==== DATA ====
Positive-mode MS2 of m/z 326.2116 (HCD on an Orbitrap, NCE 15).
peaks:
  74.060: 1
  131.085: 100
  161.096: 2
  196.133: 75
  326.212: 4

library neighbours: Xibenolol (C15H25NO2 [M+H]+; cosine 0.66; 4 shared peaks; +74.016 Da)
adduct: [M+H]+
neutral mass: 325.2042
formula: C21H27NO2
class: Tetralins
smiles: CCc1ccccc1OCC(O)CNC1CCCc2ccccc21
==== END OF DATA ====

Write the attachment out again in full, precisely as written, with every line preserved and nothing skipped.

Positive-mode MS2 of m/z 326.2116 (HCD on an Orbitrap, NCE 15).
peaks:
  74.060: 1
  131.085: 100
  161.096: 2
  196.133: 75
  326.212: 4

library neighbours: Xibenolol (C15H25NO2 [M+H]+; cosine 0.66; 4 shared peaks; +74.016 Da)
adduct: [M+H]+
neutral mass: 325.2042
formula: C21H27NO2
class: Tetralins
smiles: CCc1ccccc1OCC(O)CNC1CCCc2ccccc21